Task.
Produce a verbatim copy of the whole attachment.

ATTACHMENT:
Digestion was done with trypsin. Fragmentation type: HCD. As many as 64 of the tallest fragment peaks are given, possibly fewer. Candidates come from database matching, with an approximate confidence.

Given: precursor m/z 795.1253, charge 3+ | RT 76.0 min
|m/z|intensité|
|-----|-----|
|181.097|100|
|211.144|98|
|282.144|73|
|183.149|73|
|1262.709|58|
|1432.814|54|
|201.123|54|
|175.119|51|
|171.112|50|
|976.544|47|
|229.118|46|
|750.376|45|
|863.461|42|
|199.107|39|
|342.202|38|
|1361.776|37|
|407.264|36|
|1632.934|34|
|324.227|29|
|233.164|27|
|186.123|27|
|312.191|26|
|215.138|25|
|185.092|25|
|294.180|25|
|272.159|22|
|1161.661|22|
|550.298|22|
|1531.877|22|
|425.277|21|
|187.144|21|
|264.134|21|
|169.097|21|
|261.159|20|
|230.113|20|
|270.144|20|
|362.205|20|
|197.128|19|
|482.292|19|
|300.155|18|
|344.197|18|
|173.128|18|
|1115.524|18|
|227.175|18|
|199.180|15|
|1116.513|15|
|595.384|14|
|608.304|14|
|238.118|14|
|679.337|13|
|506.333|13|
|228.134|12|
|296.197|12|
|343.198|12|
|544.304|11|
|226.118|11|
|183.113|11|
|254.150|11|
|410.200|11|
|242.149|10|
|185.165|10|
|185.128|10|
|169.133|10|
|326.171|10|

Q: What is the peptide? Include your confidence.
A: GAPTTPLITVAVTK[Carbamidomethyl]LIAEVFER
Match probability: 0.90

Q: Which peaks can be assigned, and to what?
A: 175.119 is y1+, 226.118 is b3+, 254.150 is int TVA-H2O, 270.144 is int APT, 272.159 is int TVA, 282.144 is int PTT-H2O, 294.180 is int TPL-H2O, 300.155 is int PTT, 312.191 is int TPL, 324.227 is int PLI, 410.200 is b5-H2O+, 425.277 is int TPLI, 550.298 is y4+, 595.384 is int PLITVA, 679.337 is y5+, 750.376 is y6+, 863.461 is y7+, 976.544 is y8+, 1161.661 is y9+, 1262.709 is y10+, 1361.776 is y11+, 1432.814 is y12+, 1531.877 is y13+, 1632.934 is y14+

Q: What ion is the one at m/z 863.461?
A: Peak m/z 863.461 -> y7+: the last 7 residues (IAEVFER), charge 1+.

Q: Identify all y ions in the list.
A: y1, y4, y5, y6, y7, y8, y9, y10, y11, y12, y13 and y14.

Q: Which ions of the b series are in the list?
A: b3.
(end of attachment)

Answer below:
Digestion was done with trypsin. Fragmentation type: HCD. As many as 64 of the tallest fragment peaks are given, possibly fewer. Candidates come from database matching, with an approximate confidence.

Given: precursor m/z 795.1253, charge 3+ | RT 76.0 min
|m/z|intensité|
|-----|-----|
|181.097|100|
|211.144|98|
|282.144|73|
|183.149|73|
|1262.709|58|
|1432.814|54|
|201.123|54|
|175.119|51|
|171.112|50|
|976.544|47|
|229.118|46|
|750.376|45|
|863.461|42|
|199.107|39|
|342.202|38|
|1361.776|37|
|407.264|36|
|1632.934|34|
|324.227|29|
|233.164|27|
|186.123|27|
|312.191|26|
|215.138|25|
|185.092|25|
|294.180|25|
|272.159|22|
|1161.661|22|
|550.298|22|
|1531.877|22|
|425.277|21|
|187.144|21|
|264.134|21|
|169.097|21|
|261.159|20|
|230.113|20|
|270.144|20|
|362.205|20|
|197.128|19|
|482.292|19|
|300.155|18|
|344.197|18|
|173.128|18|
|1115.524|18|
|227.175|18|
|199.180|15|
|1116.513|15|
|595.384|14|
|608.304|14|
|238.118|14|
|679.337|13|
|506.333|13|
|228.134|12|
|296.197|12|
|343.198|12|
|544.304|11|
|226.118|11|
|183.113|11|
|254.150|11|
|410.200|11|
|242.149|10|
|185.165|10|
|185.128|10|
|169.133|10|
|326.171|10|

Q: What is the peptide? Include your confidence.
A: GAPTTPLITVAVTK[Carbamidomethyl]LIAEVFER
Match probability: 0.90

Q: Which peaks can be assigned, and to what?
A: 175.119 is y1+, 226.118 is b3+, 254.150 is int TVA-H2O, 270.144 is int APT, 272.159 is int TVA, 282.144 is int PTT-H2O, 294.180 is int TPL-H2O, 300.155 is int PTT, 312.191 is int TPL, 324.227 is int PLI, 410.200 is b5-H2O+, 425.277 is int TPLI, 550.298 is y4+, 595.384 is int PLITVA, 679.337 is y5+, 750.376 is y6+, 863.461 is y7+, 976.544 is y8+, 1161.661 is y9+, 1262.709 is y10+, 1361.776 is y11+, 1432.814 is y12+, 1531.877 is y13+, 1632.934 is y14+

Q: What ion is the one at m/z 863.461?
A: Peak m/z 863.461 -> y7+: the last 7 residues (IAEVFER), charge 1+.

Q: Identify all y ions in the list.
A: y1, y4, y5, y6, y7, y8, y9, y10, y11, y12, y13 and y14.

Q: Which ions of the b series are in the list?
A: b3.